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This Tuesday, TMZ hosted a live video feed of Lindsay Lohan making her way to Lynnwood's Century Regional Detention Center. There wasn't much, apparently, that the video feed could show: The live blog for the event is full of information phoned in or gleaned from elsewhere. Lindsay was driving to the courthouse; Lindsay was in the courthouse; Lindsay was being cuffed, but TMZ couldn't film it; Lindsay was being driven to jail. Still, the brief, customary shuffle had the feeling of an entertainment event. Fans held signs; photographers tried to catch the definitive "last look" at the prisoner; someone threw confetti. Later that night, blogs would report Lohan's jailhouse Tweets, and various experts on the Lohan case, including Lohan's estranged and very publicity-friendly father, would opine about the matter on Larry King. For years now, Lindsay Lohan's movies have done poorly with critics and audiences alike. Her name is no incitement to buy tickets. But this—well, this was a show.
Watching Lindsay Lohan's downfall—which was not so much a quick, decisive loss of grace as it was a long, excruciating series of bad calls and public humiliations—has been popular for a very long time. The pull of the Lohan narrative isn't confined to any one group: It pays the bills of unashamed muckrakers and serious commentators alike, with the only difference being whether the tone of the coverage is gleeful or faux-concerned. Do you want to see a picture of a young woman's vagina, taken without her permission? Or do you want to see a picture of a woman's vagina, taken without her permission, attached to an article about how terrible it is that young women are doing this to themselves these days? It's the same dish, with two different sauces. The good news is, our appetite for it never seems to diminish.
And Lohan is part of a long line of tragic women. Celebrities who fall apart, humiliate themselves, or come to nasty ends take on a special kind of glow; they become icons, often for reasons having little or nothing to do with their careers. This is especially true if they're girls. We like sex bombs with dirty secrets and ugly deaths: Marilyn Monroe, Jayne Mansfield, Anna Nicole Smith. We like child stars who lose their innocence and their minds: Judy Garland, Britney Spears. We like messy relationships, sexual humiliations, some assurance that the beautiful, rich, and female are, in fact, in a great deal of pain. Lohan's coverage has been especially graphic and brutal—"Lesbian Prison Gangs Waiting to Get Hands on Lindsay Lohan," ran the headline of a FOX News article; the "lesbian prison gangs" were either going to gang-rape her, beat her up, or just yell at her from their cells, according to the one source interviewed for the piece. But the narrative, and the desires it panders to, have been around at least since Jacqueline Susann's Valley of the Dolls. Illicit sex, crumbling marriages, catfights, addictions, poor Neely O'Hara stumbling through TV performances in a drugged-out haze: We want to see the bad girls punished. We also want to see how bad they can get.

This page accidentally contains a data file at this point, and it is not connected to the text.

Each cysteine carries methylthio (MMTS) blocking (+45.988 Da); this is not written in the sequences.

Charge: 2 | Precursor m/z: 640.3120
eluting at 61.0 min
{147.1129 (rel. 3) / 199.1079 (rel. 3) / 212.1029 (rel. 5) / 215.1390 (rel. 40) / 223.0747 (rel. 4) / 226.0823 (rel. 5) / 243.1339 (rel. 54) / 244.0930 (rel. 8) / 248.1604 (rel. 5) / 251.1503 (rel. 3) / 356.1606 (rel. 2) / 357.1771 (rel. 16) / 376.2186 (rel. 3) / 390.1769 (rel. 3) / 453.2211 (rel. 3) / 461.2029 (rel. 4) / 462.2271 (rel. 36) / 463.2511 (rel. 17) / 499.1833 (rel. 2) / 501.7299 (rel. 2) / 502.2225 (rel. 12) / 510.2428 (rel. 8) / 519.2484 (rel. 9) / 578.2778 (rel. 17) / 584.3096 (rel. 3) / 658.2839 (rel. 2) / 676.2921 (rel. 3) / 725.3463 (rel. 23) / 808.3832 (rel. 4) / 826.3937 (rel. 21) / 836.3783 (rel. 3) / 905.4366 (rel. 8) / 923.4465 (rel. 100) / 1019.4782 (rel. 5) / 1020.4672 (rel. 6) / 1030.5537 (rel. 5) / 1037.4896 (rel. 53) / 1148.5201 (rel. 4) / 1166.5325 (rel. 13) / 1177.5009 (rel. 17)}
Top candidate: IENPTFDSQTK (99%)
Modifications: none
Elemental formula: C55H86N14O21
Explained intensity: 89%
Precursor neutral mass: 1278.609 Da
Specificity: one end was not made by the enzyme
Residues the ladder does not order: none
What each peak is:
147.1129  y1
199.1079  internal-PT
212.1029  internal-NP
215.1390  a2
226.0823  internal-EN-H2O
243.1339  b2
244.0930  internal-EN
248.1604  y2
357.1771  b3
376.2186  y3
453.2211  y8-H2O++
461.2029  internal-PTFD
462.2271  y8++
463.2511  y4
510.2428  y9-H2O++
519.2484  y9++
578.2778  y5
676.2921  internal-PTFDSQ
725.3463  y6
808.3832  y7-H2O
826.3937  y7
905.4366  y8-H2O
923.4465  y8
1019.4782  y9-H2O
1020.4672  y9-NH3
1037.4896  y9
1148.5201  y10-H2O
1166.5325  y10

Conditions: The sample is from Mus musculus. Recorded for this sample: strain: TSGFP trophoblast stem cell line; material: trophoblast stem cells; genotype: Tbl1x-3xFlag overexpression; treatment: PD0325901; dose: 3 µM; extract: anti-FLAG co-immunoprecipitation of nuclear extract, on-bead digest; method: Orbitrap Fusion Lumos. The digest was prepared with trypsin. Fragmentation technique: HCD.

Of course, we enjoy watching famous men fall apart, too. Mel Gibson's name and face are everywhere at the moment, typically attached to choice quotes along the lines of "you look like a fucking pig in heat, and if you get raped by a pack of niggers, it will be your fault," and some reflections on how abhorrent the quotes are. Still, when you compare the sins of Mel Gibson (racism, threats of violence and rape, sexism, allegedly punching his girlfriend while she held their child) to the crimes of Lindsay Lohan (doing drugs, drunk driving, being generally unprofessional) it seems clear that one of them has had to work a bit harder to become infamous. And men seem to have more avenues open for rehabilitation: Just look at all the adoration reserved for Robert Downey, Jr. and Mickey Rourke, men whose struggles with alcohol and drugs are well-known and readily forgiven. Last year, at the Golden Globes, Mike Tyson took the stage to help director Todd Phillips accept the Best Picture – Comedy award for The Hangover. His name was applauded, and loving jokes were made at his expense: You'd never know the man was a convicted rapist. The stories of badly behaved women, on the other hand, tend to end in obscurity or early death. The most a girl who's made some unfortunate choices can hope for, it would seem, is to become a joke, along the lines of Elizabeth Taylor.
And then, there's the uncomfortable fact that these stories of celebrity girls gone wrong are marketed, very often, to women. And many women enjoy them. "Is it because we have so little control in our own lives that taking joy in others' misfortune makes us feel better? Or maybe we like seeing the young women who represent these unattainable beauty standards crashing and burning," notes Jessica Valenti, in her book He's a Stud, She's a Slut. Maybe. For women who feel decidedly un-exalted in their own lives, knowing that the women who have everything are somehow "worse" than we are can be a comfort. No one likes to believe that the folks on top really deserve their positions; it leads to the uncomfortable conclusion that those of us on the bottom might deserve ours, too.
But "bad girls," and their public humiliation, can serve more than one purpose. On the one hand, they can help to keep the "good girls" in line; Lindsay Lohan serves as a cautionary tale, an illustration of how too much freedom inevitably leads to self-destruction and the contempt of strangers. On the other, these girls let us live through them; they live out our worst potential for us, and let us define ourselves against them, without guilt. If there weren't any bad girls, after all, would there be any good girls? Would we know how to recognize ourselves, or who we aren't supposed to be?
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